What is the role of the Council of the Royal Society?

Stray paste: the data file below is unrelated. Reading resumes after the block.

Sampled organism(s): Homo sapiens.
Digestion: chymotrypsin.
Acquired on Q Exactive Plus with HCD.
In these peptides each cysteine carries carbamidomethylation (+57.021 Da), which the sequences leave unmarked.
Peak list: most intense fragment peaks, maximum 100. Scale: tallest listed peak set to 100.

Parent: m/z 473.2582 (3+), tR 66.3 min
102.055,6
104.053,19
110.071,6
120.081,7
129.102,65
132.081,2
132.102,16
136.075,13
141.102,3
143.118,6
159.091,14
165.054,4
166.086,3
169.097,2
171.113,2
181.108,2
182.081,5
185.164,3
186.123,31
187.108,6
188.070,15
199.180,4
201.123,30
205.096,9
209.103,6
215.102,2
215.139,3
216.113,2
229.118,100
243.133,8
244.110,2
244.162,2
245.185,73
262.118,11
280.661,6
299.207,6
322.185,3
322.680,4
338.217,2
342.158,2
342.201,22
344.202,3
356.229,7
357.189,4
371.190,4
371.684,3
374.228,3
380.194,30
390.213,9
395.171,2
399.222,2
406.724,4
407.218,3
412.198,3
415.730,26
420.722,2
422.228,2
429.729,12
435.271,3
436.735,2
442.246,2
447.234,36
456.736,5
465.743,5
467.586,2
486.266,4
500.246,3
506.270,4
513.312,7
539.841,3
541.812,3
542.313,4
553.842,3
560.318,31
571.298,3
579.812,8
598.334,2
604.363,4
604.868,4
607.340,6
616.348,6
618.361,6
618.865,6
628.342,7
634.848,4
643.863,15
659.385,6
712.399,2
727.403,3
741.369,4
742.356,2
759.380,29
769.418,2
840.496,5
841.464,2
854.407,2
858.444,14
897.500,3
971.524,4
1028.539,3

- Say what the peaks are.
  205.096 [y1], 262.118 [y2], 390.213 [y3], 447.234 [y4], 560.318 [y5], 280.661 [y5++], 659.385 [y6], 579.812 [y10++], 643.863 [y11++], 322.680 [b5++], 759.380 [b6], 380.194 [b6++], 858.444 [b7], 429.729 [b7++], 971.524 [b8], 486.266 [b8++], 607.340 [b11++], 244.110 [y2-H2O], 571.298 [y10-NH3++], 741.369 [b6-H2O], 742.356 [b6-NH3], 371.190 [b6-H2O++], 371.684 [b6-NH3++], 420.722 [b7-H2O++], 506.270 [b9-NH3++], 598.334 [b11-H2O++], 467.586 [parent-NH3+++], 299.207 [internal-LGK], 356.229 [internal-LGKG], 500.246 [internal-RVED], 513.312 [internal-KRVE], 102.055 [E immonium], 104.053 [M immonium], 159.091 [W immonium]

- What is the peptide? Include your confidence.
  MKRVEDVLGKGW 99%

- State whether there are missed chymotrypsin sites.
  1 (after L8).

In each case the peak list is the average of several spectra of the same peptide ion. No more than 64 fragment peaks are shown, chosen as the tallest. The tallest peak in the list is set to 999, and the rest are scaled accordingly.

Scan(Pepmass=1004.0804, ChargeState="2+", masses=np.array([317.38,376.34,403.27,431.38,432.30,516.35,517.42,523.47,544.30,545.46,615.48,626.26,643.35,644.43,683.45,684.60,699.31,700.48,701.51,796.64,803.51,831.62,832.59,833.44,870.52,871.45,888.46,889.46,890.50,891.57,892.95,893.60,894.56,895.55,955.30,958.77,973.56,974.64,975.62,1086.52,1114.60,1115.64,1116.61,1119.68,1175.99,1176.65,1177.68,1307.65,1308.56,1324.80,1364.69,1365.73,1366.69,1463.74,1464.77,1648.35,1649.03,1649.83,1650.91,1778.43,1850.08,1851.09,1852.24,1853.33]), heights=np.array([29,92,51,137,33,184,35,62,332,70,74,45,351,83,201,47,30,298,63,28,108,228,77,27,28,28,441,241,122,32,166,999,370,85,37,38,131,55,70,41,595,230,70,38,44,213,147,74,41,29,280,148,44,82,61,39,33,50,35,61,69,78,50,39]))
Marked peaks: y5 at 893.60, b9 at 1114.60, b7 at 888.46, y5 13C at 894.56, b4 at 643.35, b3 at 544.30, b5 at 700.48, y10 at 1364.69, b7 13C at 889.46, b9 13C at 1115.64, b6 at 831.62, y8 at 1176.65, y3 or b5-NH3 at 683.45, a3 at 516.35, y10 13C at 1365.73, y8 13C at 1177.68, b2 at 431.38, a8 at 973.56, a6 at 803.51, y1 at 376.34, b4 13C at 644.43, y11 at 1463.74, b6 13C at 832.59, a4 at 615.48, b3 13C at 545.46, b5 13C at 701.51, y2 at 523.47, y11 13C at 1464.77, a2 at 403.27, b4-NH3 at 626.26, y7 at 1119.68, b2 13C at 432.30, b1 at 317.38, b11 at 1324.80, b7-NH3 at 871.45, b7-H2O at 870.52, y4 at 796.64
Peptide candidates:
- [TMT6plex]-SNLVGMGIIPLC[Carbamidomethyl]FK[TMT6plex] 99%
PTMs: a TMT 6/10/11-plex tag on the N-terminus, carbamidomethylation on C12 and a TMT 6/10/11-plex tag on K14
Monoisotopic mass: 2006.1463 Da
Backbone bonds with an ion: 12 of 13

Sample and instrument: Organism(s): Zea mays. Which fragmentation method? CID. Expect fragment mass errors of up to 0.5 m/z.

The earliest statutes (or laws) of the Royal Society in 1663 (just three years after the first meeting of the Society) referred to the election of the ‘Council and Officers’. The Council was to consist of eleven members. These members included an elected President, two Secretaries, Treasurer, and Vice-President, as well as ordinary members. The Council was to oversee the activities of the Society, and to govern according to the statutes. Council meetings were held weekly throughout the Society’s season (November to November), with a long break in the summer months. Before 1752, the Council was not officially associated with the Philosophical Transactions, which was started by its Secretary, Henry Oldenburg, in 1665. It did, however, engage with Oldenburg on the publishing of the journal, even aiding its production inadvertently by honorary payment to Oldenburg as Secretary, who was solely responsible for production costs. Yet, in January 1752 George Parker, the Earl of Macclesfield and one of the Society’s Vice-Presidents, introduced a set of proposals that would formally establish the Transactions as a Royal Society publication, run ‘for the sole use and benefit of this Society’ and under its financial and editorial control (RS JBO/22 pp. 22-3, 23 January 1752). This transformation meant that the Council’s interest and involvement in the Transactions was now official. The editing of the journal was to be done directly by the Council, acting as the new ‘Committee of Papers’: ‘it was thought advisable, that a Committee of their [the Society’s] Members should be appointed to reconsider the papers read before them, and select out of them such, as they should judge most proper for publication in the future Transactions; which was accordingly done upon the 26 of March 1752’ (Phil Trans 1751, 47, Advertisement, unpagenated). The Society was adopting a collective editorship model of editing that meant there was no direct responsibility on the President or Secretaries. These reforms followed the publication of a series of brutal satires on the Society that had flagged the Society’s editorial process as arbitrary and lacking in transparency. The Society was keen to maintain neutrality, and to avoid responsibility for any claims made in its journal.